Although I felt devastated to be forbidden to photograph the bones, nothing prevented note-taking. I tugged my notebook out of my backpack and jotted down descriptions of the crypts.
A dim hallway stretched ahead of us. Gray light flowed in through cloudy windows facing an alley alongside the church. Inside the “cemetery,” the cool air smelled of dust.
To the left of the hallway, a painting of Christ leading Lazarus from the tomb dominated the first room. Grasping his friend’s wrist, Christ tugged the revenant up from the ground. The former corpse was nearly naked: his shroud had slipped down beneath his buttocks. Turned away from the viewer toward his sisters and Christ, Lazarus’s expression was impossible to gauge. One can only imagine his thoughts after having spent four days in his grave. Lettered boldly in yellow at the bottom was the legend: “Lazare veni foras”: Lazarus, come forth.
The command made me uncomfortable as we stood outside a room crammed with bones. I had a sense that the monks had tried to use as many bones as possible here, in order to fit everyone in. Skulls formed two triangular arches, beneath which lay the dusty mummies of two monks in tattered brown robes. I wanted to climb the low fence, step across the holy dirt brought from Jerusalem, and take a feather duster to the cadavers. Mason pointed out that the Catholic Church probably had a sacred maid to dust the hallowed bones. Looked to me like she didn’t come around often enough.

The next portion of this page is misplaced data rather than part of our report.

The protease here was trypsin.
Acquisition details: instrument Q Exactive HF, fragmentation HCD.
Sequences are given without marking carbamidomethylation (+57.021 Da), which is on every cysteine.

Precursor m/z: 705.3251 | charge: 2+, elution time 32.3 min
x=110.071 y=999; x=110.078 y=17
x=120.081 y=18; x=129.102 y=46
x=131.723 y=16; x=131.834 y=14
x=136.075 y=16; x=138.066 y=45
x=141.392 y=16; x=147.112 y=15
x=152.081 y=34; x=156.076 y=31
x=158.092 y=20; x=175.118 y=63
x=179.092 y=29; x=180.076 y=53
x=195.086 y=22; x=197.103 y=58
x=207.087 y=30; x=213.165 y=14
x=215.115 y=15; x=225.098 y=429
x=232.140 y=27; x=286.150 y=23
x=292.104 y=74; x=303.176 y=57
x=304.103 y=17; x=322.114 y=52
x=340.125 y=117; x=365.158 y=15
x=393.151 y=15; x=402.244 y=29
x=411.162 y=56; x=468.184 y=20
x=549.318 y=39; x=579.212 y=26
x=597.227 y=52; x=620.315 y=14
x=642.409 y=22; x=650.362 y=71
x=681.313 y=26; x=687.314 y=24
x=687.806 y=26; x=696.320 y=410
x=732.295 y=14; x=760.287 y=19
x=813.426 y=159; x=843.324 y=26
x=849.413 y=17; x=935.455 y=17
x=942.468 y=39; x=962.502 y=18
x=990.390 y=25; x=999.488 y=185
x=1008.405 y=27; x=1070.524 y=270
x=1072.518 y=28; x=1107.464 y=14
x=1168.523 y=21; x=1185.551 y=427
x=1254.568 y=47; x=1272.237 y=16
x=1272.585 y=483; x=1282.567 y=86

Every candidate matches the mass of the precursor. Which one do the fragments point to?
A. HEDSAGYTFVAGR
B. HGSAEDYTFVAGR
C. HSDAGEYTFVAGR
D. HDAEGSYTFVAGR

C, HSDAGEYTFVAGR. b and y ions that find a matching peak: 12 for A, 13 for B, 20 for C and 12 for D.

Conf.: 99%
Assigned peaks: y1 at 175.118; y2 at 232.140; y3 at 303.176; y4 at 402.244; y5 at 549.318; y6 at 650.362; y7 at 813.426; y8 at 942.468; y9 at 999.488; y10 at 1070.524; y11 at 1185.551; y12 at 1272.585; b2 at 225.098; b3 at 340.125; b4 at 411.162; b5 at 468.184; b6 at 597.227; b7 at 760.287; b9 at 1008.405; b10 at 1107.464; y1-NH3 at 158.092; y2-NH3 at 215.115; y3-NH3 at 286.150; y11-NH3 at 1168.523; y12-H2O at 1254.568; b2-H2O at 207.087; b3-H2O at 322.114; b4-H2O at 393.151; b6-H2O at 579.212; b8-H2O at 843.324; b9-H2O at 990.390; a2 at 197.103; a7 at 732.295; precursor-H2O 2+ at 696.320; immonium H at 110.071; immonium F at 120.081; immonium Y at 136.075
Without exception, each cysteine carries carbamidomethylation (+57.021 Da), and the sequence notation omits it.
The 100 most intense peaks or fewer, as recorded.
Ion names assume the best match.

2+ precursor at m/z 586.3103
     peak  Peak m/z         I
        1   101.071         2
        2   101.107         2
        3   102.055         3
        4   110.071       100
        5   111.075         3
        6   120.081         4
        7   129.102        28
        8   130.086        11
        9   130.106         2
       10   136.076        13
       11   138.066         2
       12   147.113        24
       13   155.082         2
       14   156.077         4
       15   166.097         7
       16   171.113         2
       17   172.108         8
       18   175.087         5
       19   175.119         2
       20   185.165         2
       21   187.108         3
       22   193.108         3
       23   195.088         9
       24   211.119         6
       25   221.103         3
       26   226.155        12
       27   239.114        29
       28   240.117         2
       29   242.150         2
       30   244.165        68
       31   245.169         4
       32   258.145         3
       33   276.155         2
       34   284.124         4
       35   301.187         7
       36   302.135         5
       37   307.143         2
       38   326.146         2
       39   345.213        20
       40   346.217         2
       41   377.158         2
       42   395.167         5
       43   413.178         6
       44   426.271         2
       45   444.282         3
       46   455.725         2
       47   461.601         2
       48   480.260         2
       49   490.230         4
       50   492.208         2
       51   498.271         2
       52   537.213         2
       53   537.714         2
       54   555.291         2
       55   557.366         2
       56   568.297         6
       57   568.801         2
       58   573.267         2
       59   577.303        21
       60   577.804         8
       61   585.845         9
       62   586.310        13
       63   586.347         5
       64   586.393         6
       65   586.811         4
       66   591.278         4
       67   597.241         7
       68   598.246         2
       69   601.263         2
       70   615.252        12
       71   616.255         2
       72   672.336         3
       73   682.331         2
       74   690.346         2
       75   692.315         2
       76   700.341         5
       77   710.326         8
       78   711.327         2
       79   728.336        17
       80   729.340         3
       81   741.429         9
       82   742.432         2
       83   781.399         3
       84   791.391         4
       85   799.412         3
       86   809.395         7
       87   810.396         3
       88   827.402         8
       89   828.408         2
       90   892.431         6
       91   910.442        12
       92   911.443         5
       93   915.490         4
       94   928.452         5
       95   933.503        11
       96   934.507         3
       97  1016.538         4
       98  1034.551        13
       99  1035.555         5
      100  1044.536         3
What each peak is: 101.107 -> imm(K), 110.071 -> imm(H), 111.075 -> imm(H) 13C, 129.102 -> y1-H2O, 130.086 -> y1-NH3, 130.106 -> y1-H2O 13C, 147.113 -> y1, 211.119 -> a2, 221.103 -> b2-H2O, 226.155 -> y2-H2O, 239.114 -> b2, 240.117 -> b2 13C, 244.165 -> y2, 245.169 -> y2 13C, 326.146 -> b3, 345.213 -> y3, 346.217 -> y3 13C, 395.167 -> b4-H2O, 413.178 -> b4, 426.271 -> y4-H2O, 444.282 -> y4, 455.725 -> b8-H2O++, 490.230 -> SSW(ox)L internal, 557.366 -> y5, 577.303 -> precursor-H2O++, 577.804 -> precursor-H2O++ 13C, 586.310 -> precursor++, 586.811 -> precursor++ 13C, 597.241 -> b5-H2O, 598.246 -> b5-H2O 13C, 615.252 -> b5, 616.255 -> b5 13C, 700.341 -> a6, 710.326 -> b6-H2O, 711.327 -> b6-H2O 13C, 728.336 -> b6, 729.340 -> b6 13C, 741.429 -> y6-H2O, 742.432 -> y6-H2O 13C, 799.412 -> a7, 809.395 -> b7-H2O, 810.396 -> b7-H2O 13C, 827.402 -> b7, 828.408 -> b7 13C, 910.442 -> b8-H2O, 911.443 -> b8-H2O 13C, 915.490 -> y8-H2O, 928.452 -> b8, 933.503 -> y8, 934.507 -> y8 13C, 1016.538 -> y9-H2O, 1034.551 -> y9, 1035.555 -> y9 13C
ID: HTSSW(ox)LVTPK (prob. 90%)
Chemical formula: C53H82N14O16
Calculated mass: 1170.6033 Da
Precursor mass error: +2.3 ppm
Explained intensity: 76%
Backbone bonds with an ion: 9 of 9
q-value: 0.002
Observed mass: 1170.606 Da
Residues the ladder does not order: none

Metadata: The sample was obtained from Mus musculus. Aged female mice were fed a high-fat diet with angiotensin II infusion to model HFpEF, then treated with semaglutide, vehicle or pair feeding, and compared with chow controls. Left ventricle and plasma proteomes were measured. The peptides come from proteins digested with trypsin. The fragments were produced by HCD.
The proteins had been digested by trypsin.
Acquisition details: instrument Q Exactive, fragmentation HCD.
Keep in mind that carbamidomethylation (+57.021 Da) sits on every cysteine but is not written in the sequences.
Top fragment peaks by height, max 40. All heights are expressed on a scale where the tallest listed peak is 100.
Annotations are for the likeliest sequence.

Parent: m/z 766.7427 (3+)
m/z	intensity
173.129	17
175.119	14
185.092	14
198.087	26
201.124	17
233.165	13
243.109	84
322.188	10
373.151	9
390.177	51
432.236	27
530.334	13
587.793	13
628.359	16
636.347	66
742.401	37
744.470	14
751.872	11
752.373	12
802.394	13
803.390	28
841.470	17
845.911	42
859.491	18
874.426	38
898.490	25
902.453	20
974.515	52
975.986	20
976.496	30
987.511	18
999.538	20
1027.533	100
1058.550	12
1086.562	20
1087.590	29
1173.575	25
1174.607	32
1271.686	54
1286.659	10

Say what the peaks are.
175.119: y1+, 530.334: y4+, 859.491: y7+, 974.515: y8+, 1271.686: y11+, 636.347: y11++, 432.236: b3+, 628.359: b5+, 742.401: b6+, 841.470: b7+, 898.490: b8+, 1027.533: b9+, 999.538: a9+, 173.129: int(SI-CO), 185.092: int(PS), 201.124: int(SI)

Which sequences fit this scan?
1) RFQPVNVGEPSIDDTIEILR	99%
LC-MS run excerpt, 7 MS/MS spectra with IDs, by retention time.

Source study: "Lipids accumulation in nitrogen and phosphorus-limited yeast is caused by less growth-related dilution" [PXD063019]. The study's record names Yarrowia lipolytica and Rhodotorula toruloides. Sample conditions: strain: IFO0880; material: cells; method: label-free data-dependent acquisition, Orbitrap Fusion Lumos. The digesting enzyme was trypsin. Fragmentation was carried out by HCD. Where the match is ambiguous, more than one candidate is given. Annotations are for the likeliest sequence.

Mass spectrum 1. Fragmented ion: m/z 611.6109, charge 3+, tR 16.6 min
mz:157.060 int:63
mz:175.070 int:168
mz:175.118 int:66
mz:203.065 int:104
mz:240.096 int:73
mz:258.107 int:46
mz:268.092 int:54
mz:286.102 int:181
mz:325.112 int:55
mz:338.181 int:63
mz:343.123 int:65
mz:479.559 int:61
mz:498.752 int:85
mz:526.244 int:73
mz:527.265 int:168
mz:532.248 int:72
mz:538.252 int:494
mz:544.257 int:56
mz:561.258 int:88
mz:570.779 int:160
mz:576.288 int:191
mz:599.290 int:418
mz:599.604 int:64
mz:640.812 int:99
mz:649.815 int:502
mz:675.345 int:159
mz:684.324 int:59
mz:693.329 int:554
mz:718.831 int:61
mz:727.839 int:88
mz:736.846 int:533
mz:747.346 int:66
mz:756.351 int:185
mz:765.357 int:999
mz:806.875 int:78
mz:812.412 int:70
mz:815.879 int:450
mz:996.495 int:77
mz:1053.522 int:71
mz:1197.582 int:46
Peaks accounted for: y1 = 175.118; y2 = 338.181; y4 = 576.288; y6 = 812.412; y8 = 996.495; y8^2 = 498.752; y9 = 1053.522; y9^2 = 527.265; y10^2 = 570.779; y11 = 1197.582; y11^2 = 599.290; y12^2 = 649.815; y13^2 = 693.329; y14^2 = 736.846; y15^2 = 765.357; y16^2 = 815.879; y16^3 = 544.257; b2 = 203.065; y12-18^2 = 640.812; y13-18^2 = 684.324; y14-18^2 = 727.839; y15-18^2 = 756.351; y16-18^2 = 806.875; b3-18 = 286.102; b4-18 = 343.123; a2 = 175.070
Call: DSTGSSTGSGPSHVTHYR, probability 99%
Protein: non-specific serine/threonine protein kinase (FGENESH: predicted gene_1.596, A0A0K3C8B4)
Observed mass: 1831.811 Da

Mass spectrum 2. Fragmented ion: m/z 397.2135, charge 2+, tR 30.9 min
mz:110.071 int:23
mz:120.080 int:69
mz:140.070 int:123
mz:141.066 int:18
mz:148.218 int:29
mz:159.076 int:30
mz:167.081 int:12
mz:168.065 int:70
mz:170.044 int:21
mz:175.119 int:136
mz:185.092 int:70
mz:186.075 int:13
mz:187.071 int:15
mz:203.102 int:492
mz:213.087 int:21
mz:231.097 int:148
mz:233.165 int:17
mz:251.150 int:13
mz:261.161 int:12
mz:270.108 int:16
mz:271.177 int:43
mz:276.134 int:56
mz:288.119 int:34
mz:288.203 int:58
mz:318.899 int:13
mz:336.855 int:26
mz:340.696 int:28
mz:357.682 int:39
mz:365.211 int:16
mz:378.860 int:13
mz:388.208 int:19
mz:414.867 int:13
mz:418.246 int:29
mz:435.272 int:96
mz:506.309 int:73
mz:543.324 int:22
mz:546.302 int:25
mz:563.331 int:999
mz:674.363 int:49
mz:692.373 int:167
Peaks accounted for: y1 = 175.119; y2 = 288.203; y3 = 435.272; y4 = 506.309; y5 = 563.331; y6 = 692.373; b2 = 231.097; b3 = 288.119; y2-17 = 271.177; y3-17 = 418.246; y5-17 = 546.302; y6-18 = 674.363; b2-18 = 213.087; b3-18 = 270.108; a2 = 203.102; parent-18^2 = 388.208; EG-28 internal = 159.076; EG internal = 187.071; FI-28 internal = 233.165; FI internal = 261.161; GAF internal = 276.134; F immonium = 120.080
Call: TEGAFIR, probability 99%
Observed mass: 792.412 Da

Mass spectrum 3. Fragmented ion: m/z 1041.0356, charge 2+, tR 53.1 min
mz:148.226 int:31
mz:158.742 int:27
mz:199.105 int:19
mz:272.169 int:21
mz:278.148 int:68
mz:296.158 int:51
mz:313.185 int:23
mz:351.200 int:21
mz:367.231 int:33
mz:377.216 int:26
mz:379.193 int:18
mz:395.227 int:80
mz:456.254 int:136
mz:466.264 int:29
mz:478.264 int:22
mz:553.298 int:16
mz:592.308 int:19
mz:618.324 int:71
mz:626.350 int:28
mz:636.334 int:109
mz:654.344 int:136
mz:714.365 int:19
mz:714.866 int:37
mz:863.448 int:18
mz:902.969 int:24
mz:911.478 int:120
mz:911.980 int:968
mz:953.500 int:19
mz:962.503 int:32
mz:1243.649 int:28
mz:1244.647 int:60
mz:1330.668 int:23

The next room — the only one on the corridor free of bones — served as the cemetery’s mass chapel. The altarpiece depicted Mary seated on a cloud. A toddler Jesus stood on her knee, his nakedness shielded a mere wisp of white fabric. With the help of three monks in brown robes and an angel in gray, they raised souls out of the flames of purgatory. Only one of the dead seemed to be female: she was modestly wrapped in more fire than the others. A dead man gave her the eye: bold behavior at the feet of his savior.
Next door, the Crypt of the Skulls had been decorated with curved niches formed by arm and thighbones, supporting cornices of skulls. Inside each arch lay another dusty monk.
In the tympanum of the central niche hung an hourglass made of two tailbones tip to tip. The bottom coccyx looked darker in color, as if the sands of time had all run down. A double row of very straight bones, perhaps somebody’s forearms, drew the hourglass’s case. Outside the case, four shoulder blades symbolized wings. While the message was certainly intended to be serious, I smiled at the artwork. Time flies, as these bones testified. The bone art seemed lighthearted, though not at all disrespectful. Joking with Death, indeed.